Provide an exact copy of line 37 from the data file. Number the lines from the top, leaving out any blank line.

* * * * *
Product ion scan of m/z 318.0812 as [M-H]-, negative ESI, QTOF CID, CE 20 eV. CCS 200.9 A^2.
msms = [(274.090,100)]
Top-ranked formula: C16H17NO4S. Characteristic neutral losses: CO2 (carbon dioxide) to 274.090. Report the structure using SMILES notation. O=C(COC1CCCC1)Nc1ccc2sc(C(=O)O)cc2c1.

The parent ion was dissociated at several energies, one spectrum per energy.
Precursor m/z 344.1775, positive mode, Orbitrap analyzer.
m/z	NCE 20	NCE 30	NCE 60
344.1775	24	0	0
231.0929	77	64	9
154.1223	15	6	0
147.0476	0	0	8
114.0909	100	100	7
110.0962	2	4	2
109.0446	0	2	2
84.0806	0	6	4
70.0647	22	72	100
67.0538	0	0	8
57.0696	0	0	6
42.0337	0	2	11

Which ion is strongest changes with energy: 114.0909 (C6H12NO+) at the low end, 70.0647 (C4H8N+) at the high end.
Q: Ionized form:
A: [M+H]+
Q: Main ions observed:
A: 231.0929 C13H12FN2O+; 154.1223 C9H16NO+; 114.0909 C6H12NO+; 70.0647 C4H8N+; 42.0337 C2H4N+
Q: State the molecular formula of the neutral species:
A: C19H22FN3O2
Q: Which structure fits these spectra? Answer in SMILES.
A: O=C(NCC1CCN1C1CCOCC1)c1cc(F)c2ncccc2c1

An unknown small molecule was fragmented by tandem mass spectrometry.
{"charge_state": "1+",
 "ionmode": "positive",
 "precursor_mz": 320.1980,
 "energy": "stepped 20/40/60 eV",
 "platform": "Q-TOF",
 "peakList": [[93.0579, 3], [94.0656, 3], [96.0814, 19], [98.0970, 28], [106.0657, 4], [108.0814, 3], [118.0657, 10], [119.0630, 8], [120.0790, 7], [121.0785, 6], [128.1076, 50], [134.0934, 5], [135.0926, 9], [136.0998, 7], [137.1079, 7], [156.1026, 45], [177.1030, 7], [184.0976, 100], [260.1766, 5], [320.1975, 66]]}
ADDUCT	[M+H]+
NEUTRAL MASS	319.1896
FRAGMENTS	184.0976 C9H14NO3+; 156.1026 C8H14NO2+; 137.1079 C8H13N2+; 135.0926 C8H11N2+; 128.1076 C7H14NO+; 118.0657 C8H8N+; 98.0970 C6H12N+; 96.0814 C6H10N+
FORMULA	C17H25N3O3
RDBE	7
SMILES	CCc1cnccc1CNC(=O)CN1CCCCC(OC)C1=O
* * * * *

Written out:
FRAGMENTS	184.0976 C9H14NO3+; 156.1026 C8H14NO2+; 137.1079 C8H13N2+; 135.0926 C8H11N2+; 128.1076 C7H14NO+; 118.0657 C8H8N+; 98.0970 C6H12N+; 96.0814 C6H10N+